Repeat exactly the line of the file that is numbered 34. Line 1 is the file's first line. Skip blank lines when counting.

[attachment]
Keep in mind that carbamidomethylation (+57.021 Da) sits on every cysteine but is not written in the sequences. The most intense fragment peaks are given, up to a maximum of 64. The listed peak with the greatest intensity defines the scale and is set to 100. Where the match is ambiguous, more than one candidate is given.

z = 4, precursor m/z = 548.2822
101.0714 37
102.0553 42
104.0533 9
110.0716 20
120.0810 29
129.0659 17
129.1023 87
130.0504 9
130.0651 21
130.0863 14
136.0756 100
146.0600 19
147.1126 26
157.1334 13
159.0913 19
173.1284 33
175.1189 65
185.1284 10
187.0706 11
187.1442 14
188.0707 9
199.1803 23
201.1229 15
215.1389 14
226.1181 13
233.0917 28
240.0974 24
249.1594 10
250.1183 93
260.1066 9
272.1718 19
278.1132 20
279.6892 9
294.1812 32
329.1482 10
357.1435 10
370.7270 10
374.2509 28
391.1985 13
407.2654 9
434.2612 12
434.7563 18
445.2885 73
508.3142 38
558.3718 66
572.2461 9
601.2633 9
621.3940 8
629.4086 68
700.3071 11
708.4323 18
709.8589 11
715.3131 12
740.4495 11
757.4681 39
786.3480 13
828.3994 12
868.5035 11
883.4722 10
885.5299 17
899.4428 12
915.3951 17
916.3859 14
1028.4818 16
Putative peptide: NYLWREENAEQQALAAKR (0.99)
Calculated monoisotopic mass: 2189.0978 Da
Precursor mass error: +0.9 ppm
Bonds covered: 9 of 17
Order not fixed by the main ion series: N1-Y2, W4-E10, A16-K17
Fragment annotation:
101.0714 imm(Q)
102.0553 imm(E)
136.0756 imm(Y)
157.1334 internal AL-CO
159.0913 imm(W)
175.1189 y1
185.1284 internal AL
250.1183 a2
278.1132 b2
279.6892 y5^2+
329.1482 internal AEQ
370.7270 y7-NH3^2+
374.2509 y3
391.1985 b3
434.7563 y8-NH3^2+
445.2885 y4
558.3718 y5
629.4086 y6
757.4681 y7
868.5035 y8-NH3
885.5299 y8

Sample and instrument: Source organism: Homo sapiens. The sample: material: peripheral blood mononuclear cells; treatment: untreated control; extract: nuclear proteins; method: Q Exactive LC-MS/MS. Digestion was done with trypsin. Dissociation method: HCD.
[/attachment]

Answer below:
278.1132 20